notation and key question Bouchard’s Panorama de la harpe celtique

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    deb-l on #155606

    I’m working on Dominig Bouchard’s beautiful 2nd arrangement for Roslin Castle from Panaorama de la harpe celtique.

    sherry-lenox on #155607

    Hi Deb! A mixed up key signature can sometimes be a way of indicating that a piece has been written in a mode that is different from what we expect to hear in a major or minor scale.

    Modal music is frequently written in a traditional key signature with accidentals used to raise or lower specific notes, but if a composer is expressing sounds as he wishes to do so using a key signature of one sharp and one flat, there is no local, state, or federal law preventing him or her from doing so. This is more familiar in folk and jazz and generally not so familiar in Traditional Western music, but even there, some composers during the past 100 or so years did some of this notation experimenting too.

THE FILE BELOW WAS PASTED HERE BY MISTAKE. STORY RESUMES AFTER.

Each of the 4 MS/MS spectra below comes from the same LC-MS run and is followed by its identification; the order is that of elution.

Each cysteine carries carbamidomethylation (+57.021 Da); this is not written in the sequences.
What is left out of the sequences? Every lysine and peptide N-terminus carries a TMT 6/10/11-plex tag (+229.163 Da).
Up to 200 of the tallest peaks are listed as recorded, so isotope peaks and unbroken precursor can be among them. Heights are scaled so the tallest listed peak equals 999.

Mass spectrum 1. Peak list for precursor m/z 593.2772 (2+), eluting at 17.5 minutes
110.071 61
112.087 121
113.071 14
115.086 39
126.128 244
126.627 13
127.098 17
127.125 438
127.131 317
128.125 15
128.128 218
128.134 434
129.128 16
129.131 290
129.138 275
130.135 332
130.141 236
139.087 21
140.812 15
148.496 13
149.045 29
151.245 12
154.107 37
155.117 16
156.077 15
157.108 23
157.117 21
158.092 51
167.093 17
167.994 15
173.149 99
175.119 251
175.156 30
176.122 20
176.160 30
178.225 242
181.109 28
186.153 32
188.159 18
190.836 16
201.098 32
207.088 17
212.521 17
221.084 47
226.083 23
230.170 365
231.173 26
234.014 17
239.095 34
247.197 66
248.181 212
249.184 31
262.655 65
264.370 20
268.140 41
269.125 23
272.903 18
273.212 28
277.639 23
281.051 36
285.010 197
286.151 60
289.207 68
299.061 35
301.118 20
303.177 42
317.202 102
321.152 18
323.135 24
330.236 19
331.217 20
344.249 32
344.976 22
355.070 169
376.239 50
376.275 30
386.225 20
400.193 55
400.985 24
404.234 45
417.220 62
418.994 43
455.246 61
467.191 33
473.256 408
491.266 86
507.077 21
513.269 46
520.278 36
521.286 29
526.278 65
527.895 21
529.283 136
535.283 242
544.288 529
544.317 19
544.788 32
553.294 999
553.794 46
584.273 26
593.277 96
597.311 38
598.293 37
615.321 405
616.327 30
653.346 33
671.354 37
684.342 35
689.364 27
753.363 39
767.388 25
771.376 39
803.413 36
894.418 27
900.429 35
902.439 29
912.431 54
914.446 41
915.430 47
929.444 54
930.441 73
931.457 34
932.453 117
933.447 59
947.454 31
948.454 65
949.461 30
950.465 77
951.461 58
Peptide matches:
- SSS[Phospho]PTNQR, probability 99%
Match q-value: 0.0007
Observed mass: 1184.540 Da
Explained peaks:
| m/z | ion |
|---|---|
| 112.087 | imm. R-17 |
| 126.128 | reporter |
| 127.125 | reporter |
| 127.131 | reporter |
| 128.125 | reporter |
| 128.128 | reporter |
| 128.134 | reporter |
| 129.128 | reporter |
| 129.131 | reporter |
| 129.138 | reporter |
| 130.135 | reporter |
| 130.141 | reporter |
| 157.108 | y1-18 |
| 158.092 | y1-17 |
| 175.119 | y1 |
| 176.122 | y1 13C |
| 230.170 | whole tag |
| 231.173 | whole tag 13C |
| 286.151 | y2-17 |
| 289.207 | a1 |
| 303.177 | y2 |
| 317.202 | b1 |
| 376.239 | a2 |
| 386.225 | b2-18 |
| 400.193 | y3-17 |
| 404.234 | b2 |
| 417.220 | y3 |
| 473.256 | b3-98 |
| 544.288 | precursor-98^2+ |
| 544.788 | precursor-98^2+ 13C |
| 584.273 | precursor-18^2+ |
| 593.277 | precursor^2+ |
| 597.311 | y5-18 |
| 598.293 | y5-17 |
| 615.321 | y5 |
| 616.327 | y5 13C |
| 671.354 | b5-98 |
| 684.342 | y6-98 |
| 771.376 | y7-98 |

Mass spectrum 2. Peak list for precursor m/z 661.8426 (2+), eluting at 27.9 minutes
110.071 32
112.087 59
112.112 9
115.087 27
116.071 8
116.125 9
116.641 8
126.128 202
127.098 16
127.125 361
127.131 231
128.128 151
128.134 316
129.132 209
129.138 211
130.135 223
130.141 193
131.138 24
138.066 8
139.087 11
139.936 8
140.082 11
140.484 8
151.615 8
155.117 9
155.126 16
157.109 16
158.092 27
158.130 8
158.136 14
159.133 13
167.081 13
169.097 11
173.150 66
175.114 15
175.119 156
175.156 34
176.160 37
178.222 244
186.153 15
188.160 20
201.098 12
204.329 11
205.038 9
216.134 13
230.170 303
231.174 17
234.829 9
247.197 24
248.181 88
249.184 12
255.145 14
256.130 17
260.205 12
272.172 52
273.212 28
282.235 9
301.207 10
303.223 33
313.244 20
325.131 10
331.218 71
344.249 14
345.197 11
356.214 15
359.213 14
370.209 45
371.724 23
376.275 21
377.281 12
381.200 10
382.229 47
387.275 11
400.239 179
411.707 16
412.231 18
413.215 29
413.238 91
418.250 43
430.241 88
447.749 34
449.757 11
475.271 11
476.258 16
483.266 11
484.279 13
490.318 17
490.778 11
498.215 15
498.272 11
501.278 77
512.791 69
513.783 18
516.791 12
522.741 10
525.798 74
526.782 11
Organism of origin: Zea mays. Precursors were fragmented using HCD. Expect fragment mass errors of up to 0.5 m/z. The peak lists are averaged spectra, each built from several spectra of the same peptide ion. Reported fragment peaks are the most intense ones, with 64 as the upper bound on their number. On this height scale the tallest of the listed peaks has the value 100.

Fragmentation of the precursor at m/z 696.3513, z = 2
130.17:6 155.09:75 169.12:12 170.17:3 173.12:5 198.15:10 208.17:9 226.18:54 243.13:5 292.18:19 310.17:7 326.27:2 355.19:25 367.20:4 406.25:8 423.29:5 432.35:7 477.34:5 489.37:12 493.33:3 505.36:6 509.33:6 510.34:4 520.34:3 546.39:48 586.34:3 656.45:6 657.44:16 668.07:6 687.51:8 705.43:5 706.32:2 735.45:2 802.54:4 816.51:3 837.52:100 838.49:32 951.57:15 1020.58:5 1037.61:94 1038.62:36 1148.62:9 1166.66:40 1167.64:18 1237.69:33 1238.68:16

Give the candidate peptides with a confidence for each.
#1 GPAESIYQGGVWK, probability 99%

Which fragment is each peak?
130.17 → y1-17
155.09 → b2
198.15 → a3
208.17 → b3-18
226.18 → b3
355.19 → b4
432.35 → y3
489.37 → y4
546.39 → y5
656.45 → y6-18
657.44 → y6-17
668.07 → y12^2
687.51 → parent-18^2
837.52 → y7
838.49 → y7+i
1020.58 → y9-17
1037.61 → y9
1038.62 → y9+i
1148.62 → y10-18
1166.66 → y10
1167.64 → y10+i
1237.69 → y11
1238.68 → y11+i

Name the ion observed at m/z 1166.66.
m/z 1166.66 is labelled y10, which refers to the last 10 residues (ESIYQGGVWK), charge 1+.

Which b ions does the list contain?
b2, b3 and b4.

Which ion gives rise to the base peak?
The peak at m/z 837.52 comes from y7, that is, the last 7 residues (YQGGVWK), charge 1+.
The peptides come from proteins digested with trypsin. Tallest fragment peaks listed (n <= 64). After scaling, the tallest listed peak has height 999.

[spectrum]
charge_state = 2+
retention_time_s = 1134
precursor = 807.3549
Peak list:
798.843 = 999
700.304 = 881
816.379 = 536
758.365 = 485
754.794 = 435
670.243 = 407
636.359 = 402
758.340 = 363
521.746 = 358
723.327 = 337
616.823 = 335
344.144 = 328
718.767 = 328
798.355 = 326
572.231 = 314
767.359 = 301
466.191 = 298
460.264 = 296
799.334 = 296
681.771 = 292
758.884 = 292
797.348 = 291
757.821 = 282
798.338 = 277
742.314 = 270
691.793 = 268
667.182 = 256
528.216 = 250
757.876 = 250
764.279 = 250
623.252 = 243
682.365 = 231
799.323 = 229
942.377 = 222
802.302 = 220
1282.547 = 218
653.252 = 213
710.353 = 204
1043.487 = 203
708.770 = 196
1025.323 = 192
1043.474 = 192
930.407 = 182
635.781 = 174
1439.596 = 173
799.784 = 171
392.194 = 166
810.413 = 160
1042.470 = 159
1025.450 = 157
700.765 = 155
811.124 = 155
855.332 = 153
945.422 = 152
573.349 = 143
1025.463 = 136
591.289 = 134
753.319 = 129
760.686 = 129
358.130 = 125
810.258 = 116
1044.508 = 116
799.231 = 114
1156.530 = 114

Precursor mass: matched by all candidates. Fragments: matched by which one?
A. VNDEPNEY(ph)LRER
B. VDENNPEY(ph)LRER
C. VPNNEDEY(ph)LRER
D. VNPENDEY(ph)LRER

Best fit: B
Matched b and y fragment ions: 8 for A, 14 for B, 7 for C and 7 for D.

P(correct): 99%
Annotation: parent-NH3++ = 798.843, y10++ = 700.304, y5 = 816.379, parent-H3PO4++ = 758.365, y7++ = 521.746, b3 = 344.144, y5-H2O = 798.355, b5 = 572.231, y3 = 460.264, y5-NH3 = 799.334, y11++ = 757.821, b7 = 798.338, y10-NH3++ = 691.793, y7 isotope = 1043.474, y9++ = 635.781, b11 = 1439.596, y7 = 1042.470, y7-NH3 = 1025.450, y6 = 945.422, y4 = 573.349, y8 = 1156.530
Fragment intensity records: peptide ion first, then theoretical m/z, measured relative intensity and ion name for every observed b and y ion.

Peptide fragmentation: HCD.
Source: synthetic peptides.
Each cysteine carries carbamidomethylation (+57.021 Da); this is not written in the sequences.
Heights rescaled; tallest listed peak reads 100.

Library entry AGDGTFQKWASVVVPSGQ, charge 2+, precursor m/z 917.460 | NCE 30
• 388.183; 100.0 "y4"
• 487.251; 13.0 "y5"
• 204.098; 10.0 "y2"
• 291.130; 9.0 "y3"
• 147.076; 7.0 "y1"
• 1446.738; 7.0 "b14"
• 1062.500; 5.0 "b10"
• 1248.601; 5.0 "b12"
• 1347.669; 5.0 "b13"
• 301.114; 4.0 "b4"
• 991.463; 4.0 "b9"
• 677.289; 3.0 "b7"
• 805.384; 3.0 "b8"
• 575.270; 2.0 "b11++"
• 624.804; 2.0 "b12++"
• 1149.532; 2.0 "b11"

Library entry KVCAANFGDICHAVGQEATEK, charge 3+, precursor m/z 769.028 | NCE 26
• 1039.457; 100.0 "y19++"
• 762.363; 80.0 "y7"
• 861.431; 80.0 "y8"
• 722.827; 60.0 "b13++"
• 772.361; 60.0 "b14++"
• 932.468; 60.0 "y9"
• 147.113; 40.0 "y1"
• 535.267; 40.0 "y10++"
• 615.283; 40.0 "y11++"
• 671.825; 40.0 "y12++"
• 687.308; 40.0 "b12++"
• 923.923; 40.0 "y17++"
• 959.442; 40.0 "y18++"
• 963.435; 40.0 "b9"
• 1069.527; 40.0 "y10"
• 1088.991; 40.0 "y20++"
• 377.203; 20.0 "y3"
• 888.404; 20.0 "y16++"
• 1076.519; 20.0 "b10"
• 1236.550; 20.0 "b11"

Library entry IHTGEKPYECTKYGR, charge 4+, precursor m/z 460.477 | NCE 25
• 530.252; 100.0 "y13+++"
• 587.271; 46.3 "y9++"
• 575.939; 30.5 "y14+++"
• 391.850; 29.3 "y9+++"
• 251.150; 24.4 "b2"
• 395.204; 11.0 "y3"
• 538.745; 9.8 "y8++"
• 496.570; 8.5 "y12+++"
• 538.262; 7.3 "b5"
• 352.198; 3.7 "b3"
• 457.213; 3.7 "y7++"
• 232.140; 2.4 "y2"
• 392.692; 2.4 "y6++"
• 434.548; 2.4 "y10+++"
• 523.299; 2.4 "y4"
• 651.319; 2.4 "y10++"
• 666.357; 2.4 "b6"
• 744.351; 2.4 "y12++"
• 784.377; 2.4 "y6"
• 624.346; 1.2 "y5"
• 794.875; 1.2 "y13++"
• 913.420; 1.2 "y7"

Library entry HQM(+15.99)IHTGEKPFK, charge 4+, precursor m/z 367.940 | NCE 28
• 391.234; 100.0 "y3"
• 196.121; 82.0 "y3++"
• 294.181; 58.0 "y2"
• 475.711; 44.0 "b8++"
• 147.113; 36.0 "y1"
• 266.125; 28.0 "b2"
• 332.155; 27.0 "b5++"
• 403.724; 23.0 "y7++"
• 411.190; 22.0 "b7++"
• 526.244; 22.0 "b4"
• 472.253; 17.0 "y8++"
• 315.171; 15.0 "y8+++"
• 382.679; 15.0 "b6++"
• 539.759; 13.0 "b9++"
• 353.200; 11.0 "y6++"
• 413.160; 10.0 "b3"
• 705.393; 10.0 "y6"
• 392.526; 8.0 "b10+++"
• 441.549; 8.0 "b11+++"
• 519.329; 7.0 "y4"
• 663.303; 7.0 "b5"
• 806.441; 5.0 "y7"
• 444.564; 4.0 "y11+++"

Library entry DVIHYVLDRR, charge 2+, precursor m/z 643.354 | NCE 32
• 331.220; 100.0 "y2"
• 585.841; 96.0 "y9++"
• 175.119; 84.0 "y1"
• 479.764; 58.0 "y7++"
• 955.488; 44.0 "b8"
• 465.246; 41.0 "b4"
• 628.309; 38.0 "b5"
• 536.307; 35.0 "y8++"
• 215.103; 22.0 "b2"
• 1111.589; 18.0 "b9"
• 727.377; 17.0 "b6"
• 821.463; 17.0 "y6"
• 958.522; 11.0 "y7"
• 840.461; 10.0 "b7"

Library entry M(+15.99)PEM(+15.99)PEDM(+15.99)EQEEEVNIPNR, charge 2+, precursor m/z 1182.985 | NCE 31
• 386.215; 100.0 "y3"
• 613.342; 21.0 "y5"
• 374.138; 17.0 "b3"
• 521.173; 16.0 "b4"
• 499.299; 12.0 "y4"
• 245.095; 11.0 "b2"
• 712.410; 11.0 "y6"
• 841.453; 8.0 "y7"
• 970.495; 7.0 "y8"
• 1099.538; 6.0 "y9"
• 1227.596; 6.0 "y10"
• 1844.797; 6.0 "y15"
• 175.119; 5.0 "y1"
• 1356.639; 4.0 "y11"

Keep in mind though that the composer you mentioned may also have had something different in mind.

    I’m not familiar with “the backward slash” but hopefully someone else will fill us in on that. I’d like to know too.

    Donna O on #155608


    deb-l on #155609

    Donna, thank you that is it, slash is through the stem.

    deb-l on #155610

    it’s the whole set of 5 notes that are an embelishment, worth the practice time to get this right.

    deb-l on #155611

    I think I found the type of ornamentation in Harbison’s Traditional Irish Harp Tudor 3.

    deb-l on #155612

    so embarrassed 4rth post today, need to get to work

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